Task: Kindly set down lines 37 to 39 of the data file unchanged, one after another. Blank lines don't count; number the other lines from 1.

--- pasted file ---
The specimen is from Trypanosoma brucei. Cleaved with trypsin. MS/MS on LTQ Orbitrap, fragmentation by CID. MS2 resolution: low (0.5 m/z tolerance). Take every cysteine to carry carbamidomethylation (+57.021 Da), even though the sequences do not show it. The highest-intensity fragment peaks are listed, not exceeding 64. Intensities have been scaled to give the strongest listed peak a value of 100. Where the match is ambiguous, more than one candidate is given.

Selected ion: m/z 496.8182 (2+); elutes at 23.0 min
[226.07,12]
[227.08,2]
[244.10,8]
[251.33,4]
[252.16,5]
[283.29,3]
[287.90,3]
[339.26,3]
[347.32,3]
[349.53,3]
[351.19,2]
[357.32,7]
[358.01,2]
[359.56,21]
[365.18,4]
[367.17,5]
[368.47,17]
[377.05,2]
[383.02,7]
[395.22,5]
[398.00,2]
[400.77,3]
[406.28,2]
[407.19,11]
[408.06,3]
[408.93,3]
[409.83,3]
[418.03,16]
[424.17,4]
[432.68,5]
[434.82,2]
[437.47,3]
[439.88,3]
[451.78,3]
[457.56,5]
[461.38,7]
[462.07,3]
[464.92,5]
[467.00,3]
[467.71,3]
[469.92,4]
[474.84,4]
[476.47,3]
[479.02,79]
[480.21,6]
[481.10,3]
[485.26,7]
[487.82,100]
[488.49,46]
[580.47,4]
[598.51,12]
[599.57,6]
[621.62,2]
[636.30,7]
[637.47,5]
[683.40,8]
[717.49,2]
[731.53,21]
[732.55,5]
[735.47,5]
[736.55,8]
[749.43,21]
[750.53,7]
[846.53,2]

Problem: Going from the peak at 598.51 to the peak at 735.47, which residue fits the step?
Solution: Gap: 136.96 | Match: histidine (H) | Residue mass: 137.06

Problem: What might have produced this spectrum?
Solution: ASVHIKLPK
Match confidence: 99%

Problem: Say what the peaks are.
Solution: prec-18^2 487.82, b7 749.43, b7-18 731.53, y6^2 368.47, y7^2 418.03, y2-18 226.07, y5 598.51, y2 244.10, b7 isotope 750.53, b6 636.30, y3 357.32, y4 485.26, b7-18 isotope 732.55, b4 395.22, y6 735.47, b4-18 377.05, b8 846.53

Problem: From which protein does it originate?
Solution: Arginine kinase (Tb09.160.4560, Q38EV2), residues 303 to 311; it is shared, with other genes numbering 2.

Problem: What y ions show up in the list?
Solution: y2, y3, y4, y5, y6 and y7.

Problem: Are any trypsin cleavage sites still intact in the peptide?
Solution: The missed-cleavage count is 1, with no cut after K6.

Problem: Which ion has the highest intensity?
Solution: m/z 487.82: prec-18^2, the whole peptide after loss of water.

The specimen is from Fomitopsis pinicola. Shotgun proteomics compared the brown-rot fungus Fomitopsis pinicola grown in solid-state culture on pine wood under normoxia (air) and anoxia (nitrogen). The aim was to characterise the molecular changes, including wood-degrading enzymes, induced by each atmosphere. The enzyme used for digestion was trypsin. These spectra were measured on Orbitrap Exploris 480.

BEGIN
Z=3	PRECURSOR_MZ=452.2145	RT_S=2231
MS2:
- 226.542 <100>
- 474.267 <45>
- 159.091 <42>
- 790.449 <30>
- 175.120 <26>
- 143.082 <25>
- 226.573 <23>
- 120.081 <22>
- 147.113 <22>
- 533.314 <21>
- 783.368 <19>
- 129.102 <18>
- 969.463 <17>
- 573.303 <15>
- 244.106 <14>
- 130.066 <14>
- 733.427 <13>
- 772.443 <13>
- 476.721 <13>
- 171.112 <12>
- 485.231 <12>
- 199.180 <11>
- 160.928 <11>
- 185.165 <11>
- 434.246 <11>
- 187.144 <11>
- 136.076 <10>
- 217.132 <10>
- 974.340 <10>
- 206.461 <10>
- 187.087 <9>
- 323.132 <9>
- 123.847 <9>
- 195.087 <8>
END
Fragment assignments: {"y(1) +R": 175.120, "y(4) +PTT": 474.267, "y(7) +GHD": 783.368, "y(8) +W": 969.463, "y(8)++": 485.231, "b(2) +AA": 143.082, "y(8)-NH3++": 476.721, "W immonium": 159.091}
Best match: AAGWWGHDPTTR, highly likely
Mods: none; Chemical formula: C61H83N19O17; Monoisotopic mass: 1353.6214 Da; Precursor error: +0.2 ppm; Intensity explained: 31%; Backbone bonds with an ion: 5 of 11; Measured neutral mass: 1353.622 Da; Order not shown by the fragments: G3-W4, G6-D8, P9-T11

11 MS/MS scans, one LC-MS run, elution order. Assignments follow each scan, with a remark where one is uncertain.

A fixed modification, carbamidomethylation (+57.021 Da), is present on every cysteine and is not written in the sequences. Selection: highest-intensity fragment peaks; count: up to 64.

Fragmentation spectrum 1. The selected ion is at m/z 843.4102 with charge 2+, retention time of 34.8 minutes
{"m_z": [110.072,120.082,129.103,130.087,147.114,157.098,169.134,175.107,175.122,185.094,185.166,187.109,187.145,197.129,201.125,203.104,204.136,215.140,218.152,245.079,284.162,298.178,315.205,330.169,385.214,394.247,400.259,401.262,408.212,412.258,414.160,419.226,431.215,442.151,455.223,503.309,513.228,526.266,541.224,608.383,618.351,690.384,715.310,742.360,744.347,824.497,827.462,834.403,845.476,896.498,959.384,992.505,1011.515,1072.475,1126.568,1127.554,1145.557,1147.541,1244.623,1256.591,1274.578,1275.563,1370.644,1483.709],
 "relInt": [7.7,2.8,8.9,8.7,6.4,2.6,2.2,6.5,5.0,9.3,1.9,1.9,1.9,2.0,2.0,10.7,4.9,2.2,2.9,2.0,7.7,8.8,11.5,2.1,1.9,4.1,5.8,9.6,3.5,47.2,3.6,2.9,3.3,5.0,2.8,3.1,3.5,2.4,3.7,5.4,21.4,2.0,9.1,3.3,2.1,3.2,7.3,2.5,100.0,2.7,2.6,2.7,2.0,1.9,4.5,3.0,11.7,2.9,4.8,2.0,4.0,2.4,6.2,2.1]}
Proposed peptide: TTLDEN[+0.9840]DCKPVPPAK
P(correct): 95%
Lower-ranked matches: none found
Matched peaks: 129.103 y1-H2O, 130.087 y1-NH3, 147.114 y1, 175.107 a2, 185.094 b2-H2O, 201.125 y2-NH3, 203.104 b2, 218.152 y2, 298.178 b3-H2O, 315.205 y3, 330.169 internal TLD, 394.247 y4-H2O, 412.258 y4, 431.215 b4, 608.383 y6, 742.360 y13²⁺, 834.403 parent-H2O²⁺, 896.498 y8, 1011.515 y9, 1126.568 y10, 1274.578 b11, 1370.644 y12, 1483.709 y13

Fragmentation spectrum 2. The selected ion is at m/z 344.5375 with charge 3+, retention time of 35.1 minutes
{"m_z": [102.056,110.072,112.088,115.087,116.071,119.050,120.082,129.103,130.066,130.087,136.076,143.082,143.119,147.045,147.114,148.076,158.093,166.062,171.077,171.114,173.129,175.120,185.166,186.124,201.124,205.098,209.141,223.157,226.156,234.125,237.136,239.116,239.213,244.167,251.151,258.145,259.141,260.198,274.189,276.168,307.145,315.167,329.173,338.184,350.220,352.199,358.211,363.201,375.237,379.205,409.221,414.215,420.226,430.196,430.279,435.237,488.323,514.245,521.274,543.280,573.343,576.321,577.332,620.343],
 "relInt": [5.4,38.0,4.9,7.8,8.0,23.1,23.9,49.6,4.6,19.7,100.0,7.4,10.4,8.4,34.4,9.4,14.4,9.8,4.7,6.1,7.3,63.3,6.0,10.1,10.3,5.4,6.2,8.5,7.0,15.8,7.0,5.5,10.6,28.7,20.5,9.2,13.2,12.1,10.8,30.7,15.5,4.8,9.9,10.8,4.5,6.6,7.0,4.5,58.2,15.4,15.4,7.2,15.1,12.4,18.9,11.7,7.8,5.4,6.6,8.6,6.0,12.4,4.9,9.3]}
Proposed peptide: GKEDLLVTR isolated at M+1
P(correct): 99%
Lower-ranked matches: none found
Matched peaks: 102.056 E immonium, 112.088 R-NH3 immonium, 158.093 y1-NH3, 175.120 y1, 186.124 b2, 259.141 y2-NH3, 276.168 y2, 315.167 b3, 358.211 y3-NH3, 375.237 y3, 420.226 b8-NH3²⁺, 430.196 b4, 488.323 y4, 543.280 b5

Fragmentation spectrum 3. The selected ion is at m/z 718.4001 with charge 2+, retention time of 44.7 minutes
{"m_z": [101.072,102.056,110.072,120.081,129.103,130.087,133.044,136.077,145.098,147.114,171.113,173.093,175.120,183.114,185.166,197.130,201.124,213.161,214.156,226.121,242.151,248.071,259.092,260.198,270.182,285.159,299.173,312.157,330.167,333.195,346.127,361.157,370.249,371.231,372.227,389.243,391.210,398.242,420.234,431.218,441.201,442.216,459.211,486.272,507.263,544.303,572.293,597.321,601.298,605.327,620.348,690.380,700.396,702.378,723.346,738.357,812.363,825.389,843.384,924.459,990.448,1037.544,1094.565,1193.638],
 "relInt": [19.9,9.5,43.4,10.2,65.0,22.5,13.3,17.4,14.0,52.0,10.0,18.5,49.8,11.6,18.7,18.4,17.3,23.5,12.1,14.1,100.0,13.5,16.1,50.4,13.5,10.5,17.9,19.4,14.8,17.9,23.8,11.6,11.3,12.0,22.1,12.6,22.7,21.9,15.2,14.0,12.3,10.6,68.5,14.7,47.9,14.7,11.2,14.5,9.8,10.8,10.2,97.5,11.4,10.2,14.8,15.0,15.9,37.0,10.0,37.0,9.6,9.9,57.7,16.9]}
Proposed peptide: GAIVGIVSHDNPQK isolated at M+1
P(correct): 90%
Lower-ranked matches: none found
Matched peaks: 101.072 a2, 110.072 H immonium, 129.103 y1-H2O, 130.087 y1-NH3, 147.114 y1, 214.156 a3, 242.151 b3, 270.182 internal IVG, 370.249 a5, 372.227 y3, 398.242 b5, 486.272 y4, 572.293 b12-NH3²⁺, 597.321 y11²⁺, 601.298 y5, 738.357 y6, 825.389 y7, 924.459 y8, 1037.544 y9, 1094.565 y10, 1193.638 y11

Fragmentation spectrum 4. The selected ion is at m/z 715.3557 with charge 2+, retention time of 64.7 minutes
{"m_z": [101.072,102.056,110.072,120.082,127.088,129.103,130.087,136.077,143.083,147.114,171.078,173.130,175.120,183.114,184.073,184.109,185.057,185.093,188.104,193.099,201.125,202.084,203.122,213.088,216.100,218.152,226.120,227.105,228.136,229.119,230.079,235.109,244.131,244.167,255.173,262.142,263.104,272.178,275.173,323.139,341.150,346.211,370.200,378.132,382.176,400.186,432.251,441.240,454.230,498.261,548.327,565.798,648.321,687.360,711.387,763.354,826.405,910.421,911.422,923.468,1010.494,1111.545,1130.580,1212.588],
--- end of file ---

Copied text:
[457.56,5]
[461.38,7]
[462.07,3]